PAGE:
Taking Children Out Of State After A Divorce
Taking children out of the state during a divorce, and even after a divorce has been finalized can be difficult depending on how child time sharing issues have been resolved. A parent may want to take the child out of state for a vacation, or move permanently out of state for a new job opportunity. Either way, making this kind of move may require court approval.
A move by a parent from his primary residence or the address listed on a court order granting time sharing, to anywhere that is at least fifty miles away would meet the definition of relocation under Florida’s relocation law. This law governs how parents should legally handle the issue of moving children out of state for purposes other than vacation and to seek medical care.
The first step in getting permission to relocate is to file a petition in court, and notify the other parent of the petition. When filing this petition, the relocating parent has to include the reasons for the move. The parent will also need to show the court how time sharing would work after the move, including how transportation would be handled to allow for time sharing. The non-relocating parent can object to the petition and the move.
The decision on whether or not the parent will be allowed to relocate is made with the children’s best interest in mind. Therefore, if the judge decides that the move will negatively affect the children, especially because the children’s relationship with the non-relocating parent will be negatively affected, he can rule against a parent’s petition to relocate. Depending on the child’s age, the court may ask what the child’s preference is with regards to relocating.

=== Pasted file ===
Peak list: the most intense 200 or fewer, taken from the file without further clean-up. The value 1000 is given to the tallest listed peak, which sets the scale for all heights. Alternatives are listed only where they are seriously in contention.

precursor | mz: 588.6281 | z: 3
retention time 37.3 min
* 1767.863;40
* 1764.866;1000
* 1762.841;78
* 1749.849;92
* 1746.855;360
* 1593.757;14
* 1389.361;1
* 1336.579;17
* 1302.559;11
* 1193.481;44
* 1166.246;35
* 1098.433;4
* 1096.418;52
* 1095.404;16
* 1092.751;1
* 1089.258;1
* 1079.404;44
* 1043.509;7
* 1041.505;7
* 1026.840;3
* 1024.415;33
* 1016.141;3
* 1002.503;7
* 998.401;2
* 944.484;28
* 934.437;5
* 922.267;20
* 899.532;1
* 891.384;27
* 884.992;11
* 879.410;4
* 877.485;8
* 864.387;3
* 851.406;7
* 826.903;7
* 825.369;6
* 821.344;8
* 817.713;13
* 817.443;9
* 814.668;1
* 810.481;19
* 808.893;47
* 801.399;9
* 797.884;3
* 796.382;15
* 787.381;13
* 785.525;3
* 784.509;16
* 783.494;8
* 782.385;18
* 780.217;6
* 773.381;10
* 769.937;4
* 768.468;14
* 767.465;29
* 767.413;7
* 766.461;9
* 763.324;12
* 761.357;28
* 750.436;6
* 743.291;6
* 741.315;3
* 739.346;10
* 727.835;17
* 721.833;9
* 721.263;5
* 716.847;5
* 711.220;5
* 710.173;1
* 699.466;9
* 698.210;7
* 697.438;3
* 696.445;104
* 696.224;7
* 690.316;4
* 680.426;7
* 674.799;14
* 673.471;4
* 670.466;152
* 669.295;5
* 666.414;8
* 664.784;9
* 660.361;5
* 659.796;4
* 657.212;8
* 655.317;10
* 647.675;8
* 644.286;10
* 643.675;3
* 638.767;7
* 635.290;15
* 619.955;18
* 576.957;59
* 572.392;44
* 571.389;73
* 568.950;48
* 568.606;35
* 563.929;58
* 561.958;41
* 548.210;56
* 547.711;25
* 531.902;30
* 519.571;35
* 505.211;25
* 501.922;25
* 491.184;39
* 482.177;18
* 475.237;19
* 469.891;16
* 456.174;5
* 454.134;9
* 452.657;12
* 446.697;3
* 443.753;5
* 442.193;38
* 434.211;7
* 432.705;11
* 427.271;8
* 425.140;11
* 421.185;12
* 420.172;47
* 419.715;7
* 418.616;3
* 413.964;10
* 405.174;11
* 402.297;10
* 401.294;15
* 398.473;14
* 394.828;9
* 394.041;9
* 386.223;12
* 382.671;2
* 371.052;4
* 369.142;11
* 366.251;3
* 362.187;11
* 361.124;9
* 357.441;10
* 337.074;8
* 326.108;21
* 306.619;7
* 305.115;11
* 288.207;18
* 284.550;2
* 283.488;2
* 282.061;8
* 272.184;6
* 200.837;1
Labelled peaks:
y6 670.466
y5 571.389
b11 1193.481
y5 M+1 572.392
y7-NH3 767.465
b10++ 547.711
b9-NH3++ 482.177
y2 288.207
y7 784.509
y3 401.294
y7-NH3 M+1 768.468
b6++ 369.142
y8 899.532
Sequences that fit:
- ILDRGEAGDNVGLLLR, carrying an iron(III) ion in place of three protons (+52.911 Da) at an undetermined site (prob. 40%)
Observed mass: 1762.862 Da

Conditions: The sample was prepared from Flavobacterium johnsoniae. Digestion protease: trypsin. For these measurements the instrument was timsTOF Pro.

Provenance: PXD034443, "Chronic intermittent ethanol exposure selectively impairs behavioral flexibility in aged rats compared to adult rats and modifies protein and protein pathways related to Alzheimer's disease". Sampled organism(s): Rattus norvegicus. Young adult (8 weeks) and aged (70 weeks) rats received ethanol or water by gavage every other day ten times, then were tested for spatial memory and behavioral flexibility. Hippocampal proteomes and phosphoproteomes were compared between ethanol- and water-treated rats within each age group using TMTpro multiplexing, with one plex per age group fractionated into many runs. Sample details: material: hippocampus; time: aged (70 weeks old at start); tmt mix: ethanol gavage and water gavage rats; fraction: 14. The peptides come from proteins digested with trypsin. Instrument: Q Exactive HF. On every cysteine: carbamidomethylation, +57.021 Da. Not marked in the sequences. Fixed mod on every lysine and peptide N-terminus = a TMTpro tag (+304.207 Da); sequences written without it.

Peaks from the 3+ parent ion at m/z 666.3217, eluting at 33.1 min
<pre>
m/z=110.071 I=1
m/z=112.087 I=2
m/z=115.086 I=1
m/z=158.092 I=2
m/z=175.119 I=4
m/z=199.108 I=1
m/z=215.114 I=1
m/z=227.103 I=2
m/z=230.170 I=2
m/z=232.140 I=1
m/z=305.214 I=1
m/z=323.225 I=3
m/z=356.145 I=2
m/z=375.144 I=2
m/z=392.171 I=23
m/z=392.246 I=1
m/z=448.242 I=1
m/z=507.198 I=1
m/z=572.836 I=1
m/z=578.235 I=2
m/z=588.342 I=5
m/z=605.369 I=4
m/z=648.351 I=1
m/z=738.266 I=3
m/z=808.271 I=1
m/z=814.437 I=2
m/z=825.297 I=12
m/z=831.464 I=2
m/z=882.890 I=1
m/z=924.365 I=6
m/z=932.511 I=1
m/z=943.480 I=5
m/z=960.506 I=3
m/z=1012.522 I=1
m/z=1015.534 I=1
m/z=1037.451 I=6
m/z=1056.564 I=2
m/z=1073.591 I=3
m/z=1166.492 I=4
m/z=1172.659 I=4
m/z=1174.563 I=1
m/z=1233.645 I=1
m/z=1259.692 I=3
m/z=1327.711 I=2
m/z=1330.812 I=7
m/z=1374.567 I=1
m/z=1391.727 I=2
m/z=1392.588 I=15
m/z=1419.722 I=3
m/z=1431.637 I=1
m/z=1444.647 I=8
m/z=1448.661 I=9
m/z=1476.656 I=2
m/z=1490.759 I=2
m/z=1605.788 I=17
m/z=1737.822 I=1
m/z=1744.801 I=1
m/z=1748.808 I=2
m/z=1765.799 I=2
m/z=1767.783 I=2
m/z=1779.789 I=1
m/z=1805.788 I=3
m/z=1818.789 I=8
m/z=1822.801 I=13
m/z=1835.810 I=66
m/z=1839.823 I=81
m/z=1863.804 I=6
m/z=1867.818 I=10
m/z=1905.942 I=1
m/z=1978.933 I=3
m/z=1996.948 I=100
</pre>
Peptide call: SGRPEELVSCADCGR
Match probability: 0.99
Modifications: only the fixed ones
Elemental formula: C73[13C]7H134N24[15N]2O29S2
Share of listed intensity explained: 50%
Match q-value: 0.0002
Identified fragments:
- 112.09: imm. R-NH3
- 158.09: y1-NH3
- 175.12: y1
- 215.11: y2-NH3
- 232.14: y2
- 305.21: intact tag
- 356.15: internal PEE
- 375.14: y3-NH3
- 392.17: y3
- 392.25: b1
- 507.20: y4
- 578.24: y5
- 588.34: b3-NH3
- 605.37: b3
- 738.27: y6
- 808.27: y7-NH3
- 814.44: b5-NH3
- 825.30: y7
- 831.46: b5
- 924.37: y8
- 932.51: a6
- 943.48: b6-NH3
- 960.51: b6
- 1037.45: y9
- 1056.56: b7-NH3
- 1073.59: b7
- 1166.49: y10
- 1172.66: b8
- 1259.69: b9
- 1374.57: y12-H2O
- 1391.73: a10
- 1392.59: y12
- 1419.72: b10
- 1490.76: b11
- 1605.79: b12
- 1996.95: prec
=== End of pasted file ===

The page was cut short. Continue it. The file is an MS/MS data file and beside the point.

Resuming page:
Parents can also relocate by agreement, meaning that both parents agree to the move, and present the agreement to a judge for a final order. Parents’ who are discussing relocation should carefully discuss what the move would mean in terms of the non-relocating parent’s access to the children. Both parents should consult an attorney during these discussions, or at least have the relocation agreement reviewed by an attorney.
The law requires that any relocation agreement between the parents include a time sharing schedule for the non-relocating parent, and a description of any transportation arrangements that would need to be made to facilitate the time sharing schedule. Relocating without court approval or otherwise being in compliance with the law can lead to the parent being forced to return to the state and losing time sharing privileges.
Parents who only want to take their children on vacation and then return to the state have to consult the parenting agreement or order governing time sharing to see if this is allowed. There may be geographic restrictions, such as limiting travel to within the United States, and the agreement may require the other parent to be notified before an out of state vacation.
Contact Us for Legal Assistance
If you are planning a vacation or seeking to relocate out of state, it is important that you follow the law. For more guidance on how you can file a petition for relocation, or discuss relocating by agreement with the other parent, contact our experienced child custody lawyers at the Law Offices of Schwartz | White in Boca Raton, Florida.